Column performance

An independent study (heh!) confirms the value of columns-oriented storage (with thanks to Nikos B for passing on this link).

Software Transactional Memory

STM has been mentioned a few times on LtU. The latest entry points to a recent SCOOL workshop which goes into this in great detail. It turns out to be amazingly appropriate and timely, given my last post on the Vlerq forum. Lots of reading to do ... (yummie + sigh)

Native XML

IBM calls it Viper. And yes, they do have eh... slightly more pushing power. But I've got Vlerq and am going all out to design a system which works well with both traditional and very sparse relational data. Let's not underestimate the power of columns just yet.

Bye bye, filesystem

Interesting article about "type managers", by Ben Meyer. He explains how apps such as iTunes stop making you think of the disk as a file system with lots of files. It's not about technology, it's about content. And addressing one problem domain.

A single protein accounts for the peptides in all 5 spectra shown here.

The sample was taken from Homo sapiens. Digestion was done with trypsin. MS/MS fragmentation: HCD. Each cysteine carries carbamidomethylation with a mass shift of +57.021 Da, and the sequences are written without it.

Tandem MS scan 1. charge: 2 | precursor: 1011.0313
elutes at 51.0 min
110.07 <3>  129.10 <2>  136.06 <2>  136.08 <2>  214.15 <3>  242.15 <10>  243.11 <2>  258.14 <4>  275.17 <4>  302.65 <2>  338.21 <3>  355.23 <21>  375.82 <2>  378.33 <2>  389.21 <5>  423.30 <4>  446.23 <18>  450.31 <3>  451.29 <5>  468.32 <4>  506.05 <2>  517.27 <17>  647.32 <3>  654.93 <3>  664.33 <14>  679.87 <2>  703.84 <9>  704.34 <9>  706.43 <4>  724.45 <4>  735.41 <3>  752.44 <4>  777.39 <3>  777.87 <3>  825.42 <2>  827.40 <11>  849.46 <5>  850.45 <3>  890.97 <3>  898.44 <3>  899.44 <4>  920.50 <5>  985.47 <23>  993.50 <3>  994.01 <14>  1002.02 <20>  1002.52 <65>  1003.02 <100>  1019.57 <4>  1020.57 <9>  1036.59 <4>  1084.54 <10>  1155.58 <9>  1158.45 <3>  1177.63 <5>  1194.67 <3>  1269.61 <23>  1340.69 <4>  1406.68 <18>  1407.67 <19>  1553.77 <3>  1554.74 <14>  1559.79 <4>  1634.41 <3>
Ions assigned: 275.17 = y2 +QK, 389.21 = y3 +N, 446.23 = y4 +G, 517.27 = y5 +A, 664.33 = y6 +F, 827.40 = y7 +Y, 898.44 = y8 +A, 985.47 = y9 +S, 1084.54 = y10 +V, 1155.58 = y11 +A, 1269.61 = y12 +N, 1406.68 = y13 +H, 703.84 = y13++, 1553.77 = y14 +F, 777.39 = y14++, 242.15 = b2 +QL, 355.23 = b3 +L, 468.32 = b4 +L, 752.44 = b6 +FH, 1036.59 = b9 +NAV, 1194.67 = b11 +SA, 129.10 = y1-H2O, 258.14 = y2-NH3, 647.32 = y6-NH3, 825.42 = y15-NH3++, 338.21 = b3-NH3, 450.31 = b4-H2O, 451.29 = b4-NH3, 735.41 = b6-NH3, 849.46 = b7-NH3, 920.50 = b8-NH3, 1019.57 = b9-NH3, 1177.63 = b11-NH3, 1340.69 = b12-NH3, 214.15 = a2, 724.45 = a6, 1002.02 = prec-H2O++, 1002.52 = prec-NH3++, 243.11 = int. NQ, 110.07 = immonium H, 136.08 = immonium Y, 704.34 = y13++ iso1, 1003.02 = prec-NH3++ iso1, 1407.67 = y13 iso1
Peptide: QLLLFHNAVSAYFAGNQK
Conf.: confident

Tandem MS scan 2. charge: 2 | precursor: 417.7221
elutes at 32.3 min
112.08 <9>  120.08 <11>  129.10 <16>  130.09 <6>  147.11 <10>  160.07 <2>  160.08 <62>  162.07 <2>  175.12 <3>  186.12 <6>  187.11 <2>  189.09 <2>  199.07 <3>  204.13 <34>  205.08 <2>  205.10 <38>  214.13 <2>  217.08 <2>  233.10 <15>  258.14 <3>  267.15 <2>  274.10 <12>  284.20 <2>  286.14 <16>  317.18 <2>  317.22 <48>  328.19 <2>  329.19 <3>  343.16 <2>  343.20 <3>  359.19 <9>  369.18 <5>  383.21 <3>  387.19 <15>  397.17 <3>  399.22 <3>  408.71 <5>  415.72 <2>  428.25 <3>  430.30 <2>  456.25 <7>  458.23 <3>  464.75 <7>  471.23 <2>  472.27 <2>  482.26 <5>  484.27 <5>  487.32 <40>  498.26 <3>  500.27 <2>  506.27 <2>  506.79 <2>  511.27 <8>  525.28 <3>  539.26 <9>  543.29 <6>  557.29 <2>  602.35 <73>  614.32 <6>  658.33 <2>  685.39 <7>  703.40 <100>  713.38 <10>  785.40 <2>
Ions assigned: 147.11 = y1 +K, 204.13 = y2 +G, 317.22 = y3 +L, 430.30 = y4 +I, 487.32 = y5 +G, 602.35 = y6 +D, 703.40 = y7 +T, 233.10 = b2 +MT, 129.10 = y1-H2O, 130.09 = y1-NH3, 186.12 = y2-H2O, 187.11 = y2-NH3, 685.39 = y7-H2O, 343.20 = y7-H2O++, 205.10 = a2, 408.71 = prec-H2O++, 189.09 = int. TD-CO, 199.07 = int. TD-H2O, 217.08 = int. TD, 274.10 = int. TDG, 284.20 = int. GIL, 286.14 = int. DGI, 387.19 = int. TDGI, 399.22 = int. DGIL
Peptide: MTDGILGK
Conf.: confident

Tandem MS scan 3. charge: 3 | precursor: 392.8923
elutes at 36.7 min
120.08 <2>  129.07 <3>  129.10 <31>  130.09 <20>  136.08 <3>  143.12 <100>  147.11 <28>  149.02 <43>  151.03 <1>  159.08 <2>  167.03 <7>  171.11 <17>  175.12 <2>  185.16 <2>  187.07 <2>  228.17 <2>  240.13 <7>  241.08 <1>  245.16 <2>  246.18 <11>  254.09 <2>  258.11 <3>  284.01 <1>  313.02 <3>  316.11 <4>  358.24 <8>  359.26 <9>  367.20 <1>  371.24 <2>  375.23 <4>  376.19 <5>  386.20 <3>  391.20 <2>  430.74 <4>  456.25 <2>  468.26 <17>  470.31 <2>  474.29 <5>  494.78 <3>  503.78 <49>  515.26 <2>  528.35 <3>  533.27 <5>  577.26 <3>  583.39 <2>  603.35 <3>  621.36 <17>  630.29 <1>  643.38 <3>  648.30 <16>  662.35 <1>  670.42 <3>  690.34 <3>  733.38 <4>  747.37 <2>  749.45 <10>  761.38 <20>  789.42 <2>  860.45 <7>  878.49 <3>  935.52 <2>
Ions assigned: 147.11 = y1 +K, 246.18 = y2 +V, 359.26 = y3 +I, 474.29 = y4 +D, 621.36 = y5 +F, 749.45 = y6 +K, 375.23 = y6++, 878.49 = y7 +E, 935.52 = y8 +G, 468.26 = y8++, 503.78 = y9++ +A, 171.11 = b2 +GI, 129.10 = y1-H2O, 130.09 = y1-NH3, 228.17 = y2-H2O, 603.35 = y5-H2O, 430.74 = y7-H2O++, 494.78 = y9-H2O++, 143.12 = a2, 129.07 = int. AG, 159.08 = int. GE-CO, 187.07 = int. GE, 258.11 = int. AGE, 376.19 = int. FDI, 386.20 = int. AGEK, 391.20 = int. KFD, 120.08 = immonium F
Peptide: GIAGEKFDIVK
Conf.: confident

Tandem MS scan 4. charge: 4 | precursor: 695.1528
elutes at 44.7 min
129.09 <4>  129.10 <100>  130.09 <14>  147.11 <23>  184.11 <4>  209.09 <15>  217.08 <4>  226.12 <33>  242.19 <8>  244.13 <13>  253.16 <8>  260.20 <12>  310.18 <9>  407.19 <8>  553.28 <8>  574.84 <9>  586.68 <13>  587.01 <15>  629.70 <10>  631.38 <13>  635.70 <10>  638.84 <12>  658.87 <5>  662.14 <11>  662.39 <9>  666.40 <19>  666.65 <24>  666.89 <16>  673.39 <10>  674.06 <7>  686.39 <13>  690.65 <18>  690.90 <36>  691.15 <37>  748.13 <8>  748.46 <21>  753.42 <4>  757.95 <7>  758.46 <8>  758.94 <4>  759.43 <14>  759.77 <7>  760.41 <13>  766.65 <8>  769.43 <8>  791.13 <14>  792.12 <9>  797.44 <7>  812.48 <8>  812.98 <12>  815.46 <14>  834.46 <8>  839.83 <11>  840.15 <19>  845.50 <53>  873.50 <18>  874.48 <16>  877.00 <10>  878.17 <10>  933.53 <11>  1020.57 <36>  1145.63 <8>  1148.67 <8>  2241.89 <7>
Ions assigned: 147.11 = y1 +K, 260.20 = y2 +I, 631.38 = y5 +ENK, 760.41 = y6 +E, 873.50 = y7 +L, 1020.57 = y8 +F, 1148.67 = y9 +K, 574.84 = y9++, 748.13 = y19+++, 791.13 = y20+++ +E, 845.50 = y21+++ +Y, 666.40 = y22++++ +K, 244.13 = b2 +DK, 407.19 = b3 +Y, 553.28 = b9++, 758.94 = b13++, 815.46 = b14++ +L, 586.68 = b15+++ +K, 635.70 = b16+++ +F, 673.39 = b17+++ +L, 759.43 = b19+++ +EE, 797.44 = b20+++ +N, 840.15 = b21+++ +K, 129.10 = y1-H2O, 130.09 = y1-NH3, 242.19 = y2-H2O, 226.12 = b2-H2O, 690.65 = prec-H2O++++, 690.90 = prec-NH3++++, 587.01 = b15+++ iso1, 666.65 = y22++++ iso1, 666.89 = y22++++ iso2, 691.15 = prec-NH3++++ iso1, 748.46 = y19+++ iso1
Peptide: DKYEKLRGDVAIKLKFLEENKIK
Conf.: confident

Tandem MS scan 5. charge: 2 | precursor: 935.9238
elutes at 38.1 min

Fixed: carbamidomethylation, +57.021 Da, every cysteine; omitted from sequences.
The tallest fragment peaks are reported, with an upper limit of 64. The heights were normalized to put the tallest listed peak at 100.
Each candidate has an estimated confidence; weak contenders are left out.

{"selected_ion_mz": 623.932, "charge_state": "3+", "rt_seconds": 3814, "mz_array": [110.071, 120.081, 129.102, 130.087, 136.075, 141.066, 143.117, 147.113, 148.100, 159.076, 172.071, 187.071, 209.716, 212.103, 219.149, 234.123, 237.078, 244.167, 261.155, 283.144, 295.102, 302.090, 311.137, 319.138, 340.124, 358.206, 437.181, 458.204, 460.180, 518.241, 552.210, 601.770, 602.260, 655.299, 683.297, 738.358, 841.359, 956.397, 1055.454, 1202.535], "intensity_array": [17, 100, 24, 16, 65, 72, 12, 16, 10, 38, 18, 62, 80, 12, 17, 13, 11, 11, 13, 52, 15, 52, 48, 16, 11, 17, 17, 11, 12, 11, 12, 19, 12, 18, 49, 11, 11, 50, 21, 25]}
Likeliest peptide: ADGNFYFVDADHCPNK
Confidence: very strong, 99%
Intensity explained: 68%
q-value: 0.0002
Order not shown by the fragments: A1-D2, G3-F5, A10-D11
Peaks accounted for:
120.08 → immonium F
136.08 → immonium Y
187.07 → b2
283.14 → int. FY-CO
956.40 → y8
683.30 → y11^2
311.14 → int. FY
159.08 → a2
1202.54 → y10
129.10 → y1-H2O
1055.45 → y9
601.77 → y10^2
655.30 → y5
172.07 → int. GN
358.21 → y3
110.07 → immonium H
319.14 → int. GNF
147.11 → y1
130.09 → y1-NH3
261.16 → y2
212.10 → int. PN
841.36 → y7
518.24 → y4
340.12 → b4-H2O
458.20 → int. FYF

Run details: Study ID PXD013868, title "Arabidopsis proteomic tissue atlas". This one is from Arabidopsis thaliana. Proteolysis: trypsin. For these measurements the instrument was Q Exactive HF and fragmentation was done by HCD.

Interesting article about where MySQL is headed. Explaining why others can go after Oracle:

If you're working in a zoo you don't want to be the one who has to brush the teeth of the lion.

Chuckle. And while the world feasts on SQL, I can focus on other stuff.

Normal forms

There's this big issue of "normalizing" a database design - it comes up all the time (if you're into modeling information that lives in the real world, that is). It has implications for how data is stored, consistency, redundancy, and performance. In short: it's impoitant ...

I'd like to be able to take existing (filled!) data tables and play around with alternate representations, while at the same time exploring the implications for performance and the impact on normalization. Drastic changes, sort of like a "refactoring browser for data" - preferably in a highly visual manner.